• Raag - The student should be aware of the finest nuances of all the raags. He/she should be able to compose some sargam and bandish, and also use aalap, taans and bol-taans with meend, gamak, aandolan, etc competently in his/her presentation of the raag. Here, the rasa of the raag and the mood of the bandish must be kept in mind. The student will be taught a vilambit and a drut khyaal / maseetkhani and rajakhani gat in Raags Gaud Malhar, Gaud Sarang, Lalat, Shree, Purvi, Marwa, and Todi. These vilambit khyaals should be set to different taals like Ektaal, Teentaal, Tilwada and Jhumra. He/she should be able to perform these raags for upto thirty minutes. Also, the student will be trained to perform a madhya-laya bandish for upto fifteen minutes in Raags Jogi, Sindhura, Kafi, Tilang and Sohoni. Presenting a dhrupad and a dhamaar composition in aad (off-beat), double, triple and quadruple laya, as well as two taranas, and one trivat is also expected from the student. He/she will be asked to perform some semi-classical form such as a thumri, natya-geet, dadra, or any other form in a regional language.
  • Taal - The student should be able to show all the taals learnt thus far and say them in different laya. In addition to this, Taals Jhumra, Aada Chautaal, Dheema Tritaal, Dhamaar, Matta-taal, and Surfakta are included in this course. The student should be able to say and write the theka of different taals in difficult laya such as double, triple, four times, one and half times, two in three, four in three, three in four, etc.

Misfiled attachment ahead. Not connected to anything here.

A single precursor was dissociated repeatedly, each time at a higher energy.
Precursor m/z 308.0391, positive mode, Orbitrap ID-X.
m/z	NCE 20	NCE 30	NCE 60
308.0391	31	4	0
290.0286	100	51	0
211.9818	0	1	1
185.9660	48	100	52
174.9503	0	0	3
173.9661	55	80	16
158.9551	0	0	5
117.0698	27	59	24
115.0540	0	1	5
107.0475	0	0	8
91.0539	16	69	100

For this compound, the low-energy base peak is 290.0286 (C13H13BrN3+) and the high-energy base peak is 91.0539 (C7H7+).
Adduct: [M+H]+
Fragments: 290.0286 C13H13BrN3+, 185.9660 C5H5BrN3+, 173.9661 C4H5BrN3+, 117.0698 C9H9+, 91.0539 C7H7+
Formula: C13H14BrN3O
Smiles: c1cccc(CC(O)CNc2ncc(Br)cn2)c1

• Theory - The student will be asked to write a brief biography of Pt. Vishnu Digambar Paluskar, Pt. Balkrishnabua Ichalkaranjikar, Pt. Ramkrushnabua Vaze, Sangeet Samrat Tansen, Pt. Omkarnath Thakur, Pt. Shankarrao Pandit of Gwalior, Maseet Khan, Rajaa Khan, etc. There will also be essays on topics such as the types of khyaal-gaayan, the place of poetry in music, similarities and differences between the Jaipur and Gwalior gharanas, a comparative study of Hindustani and Carnatic styles, etc. Apart from this, the student will be expected to have comprehensive knowledge about topics such as the ancient types of nibaddha and anibaddha gaan, raag aalap, rupak aalap, the history of the classification of shrutis into swars, the raag-ragini system, thaat and raag-ang system etc. The student should be well-versed in all the raags learnt, such that he/she can give a detailed description of the nuances of all the raags, write his/her own aalaps and taans, and show the similarities and differences between raags that are close to each other. The student should also be able to recognise raags even from difficult written swar-arrangements. He/she is expected to write aalaps with alpatva-bahutva, avirbhaav-tirobhaav and show how the shadow of different raags emerges through the aalap, and also write compositions of different kinds in the notation styles of Pt. Bhatkhande and Pt. Paluskar. Apart from this, the rules of orchestra composition and knowledge of tuning the instruments generally used in an orchestra is also part of the curriculum. He/she should also have detailed knowledge about the difference between the Hindustani and Carnatic taal system, gram murchhana, types of gamak, a brief history of the development of music, as also further elaborate information about the terminology learnt in the previous courses. The student should be well-versed with the tanpura and will be asked to describe the other swars and shrutis emerging from it.